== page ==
Chief of Defence Staff Jonathan Vance responds to a question during a news conference Friday, June 26, 2020 in Ottawa. nbsp;Top defence officials have ordered Canadian troops to keep up their guard against COVID-19 while painting a gloomy picture of how the pandemic could affect the military and country. THE CANADIAN PRESS/Adrian Wyld

Troops ordered to keep guard up to protect military from COVID-19 resurgence

Troops ordered to keep guard up to protect military from COVID-19 resurgence

OTTAWA — Top defence officials have ordered Canadian troops to keep up their guard against COVID-19 while painting a gloomy picture of how the pandemic could affect the military and country for the next year – if not longer.

The order and assessment are contained in a new directive to military personnel and Defence Department officials issued Tuesday by chief of defence staff Gen. Jonathan Vance and Defence Department deputy minister Jody Thomas.

It represents the latest call to arms to service members since March, when the Armed Forces was first put on high alert in anticipation of requests for assistance as COVID-19 spread across the country.

Military commanders have gone out of their way to protect the Armed Forces from COVID-19 since March, in part to ensure enough troops to respond to an emergency at home but also to maintain operations abroad.

Tuesday’s new directive, issued amid an increase in the number of new COVID-19 cases across Canada in recent weeks, emphasized the continued importance of that objective.

“The principal challenge confronting DND/CAF as a resurgence looms is the preservation of force health and the operational effectiveness of critical capabilities while most segments of society remain open,” it reads.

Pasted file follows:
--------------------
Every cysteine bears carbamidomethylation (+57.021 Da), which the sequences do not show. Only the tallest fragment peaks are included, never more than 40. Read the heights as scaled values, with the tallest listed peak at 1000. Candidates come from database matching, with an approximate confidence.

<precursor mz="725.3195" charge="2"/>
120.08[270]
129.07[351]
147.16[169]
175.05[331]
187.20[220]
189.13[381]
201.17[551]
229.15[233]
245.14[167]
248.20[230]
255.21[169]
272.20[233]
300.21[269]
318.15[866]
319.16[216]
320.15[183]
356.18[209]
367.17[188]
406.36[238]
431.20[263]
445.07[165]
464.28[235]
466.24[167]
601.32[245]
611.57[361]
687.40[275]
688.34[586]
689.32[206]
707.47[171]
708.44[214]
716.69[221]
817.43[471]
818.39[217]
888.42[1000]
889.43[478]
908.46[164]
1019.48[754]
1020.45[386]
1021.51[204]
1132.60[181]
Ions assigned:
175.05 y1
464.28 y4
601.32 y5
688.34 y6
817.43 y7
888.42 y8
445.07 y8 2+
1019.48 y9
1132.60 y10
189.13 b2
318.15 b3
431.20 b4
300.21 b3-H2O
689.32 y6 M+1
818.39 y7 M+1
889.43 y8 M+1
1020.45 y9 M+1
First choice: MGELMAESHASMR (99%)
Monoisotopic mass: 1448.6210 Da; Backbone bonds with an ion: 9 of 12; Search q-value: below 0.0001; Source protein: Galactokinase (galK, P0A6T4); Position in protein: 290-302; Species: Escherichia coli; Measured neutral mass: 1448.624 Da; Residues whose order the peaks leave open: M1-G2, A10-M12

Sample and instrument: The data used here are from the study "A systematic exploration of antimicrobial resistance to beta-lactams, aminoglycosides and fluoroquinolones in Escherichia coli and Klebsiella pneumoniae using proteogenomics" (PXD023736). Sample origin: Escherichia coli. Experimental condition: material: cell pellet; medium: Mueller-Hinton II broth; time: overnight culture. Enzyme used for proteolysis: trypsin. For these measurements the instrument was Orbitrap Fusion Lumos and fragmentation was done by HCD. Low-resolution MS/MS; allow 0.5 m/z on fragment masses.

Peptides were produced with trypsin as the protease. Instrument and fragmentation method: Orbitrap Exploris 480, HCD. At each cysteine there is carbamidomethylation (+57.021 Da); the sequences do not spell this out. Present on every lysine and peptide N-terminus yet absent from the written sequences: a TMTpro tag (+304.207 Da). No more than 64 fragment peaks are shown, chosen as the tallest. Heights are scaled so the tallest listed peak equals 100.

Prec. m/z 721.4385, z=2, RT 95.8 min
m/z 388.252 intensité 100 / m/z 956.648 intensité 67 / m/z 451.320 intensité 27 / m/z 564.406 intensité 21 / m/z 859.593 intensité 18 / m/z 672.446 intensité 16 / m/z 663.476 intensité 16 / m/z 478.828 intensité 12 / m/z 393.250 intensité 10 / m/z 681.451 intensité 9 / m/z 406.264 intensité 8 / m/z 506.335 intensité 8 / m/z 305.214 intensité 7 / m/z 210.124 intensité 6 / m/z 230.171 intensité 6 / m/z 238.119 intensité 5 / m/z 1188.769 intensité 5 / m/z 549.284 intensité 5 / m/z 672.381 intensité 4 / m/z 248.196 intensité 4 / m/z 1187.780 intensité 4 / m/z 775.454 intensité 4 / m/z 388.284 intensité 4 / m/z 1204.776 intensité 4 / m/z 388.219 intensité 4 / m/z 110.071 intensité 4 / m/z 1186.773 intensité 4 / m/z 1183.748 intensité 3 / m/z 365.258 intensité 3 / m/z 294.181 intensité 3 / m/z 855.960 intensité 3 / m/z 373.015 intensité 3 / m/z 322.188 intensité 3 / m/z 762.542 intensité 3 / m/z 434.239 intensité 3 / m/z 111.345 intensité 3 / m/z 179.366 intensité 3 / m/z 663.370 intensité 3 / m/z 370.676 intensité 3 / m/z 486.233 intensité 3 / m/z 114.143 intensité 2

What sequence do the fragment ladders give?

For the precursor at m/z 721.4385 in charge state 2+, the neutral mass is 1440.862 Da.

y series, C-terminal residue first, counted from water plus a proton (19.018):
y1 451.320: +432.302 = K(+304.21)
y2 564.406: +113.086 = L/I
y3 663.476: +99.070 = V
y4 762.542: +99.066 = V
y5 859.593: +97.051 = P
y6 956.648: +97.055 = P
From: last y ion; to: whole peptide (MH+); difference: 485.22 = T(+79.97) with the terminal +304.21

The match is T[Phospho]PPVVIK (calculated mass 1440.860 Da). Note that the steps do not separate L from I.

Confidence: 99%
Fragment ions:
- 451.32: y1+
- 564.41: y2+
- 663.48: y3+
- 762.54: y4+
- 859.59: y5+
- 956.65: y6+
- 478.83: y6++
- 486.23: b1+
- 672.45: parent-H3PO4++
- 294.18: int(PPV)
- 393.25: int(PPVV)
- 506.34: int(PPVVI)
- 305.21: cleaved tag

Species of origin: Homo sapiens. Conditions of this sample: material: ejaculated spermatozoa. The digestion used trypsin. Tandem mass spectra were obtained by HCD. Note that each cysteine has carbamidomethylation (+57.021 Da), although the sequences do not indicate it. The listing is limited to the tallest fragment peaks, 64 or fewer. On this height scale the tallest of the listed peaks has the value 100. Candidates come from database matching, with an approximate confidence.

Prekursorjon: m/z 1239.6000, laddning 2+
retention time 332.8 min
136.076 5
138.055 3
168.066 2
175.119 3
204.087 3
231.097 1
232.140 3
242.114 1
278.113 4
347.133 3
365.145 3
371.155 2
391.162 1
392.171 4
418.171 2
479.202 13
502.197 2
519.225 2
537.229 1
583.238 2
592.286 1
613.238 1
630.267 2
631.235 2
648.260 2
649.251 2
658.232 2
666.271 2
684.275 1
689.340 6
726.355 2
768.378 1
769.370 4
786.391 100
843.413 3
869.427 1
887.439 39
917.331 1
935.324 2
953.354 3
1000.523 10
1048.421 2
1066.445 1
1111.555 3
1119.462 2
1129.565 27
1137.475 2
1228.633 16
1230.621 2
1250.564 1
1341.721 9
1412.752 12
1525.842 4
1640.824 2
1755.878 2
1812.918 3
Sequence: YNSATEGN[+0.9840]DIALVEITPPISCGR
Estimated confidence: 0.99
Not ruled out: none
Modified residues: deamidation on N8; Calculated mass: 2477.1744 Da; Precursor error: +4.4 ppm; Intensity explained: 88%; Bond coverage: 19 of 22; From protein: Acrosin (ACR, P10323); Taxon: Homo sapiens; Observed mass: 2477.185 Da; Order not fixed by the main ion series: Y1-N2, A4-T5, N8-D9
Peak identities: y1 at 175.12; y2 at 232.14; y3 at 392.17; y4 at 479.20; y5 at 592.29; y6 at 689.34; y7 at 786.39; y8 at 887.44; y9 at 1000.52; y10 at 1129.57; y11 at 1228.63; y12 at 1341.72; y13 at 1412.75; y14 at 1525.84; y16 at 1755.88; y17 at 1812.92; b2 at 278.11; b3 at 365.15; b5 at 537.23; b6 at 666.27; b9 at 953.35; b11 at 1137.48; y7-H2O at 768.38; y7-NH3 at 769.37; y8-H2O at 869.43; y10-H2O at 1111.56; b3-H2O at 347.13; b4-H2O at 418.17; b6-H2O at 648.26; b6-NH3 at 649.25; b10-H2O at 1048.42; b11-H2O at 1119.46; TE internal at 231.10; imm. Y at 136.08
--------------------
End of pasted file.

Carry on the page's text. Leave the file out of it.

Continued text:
It was in that context that “complacency” around physical distancing, mask wearing and other public-health measures was described as “the greatest threat” to the military.

“It is critical that every member of the defence team apply (public-health measures), including the use of non-medical masks, and that we set an unimpeachable example at work, at home, and in our communities,” the directive reads.

At the same time, troops were warned the pandemic is likely get worse before it gets better, with expectations it could last 12 months or longer and manifest in a number of waves across the country.

To that end, the directive said officials expect more military personnel to get infected as schools and businesses remain open. Thirty-five service members currently have COVID-19 while 244 others have tested positive since March and since recovered.

Shortages of COVID-19 testing equipment and personal protective equipment are also expected to persist while the pandemic increases instability both here and around the world.

At the same time, while the directive says having troops work from home is one of the most important ways to protect them from infection, “it also exposes the DND/CAF to an increased risk of cyber-security threats.”

Conspiracy theories and deliberate misinformation campaigns related to COVID-19 are also expected to continue “as malicious actors seek to sow confusion, mistrust, and politicize the pandemic,” it adds.

“Adversaries will continue to leverage the COVID-19 environment to seek out our vulnerabilities and attempt to exploit them, thus creating pressure on allies to galvanize and deter military aggression.”

China and Russia in particular have been accused by western governments of trying to use the pandemic to advance their own agendas.

In an attempt to stay ahead of the challenges outlined, the directive provides a series of specific measures and responsibilities for different parts of the Canadian Armed Forces and Defence Department, in addition to following public-health measures.

Those include the procurement of required protective equipment, increasing the protection of military information networks and limiting access to many buildings and locations.

It also encourages troops to obtain support if they are feeling isolated or otherwise seeing their mental health affected by isolation, though they are allowed to volunteer and engage in other activities with permission from their commanders.

This report by The Canadian Press was first published Oct. 20, 2020.

Lee Berthiaume, The Canadian Press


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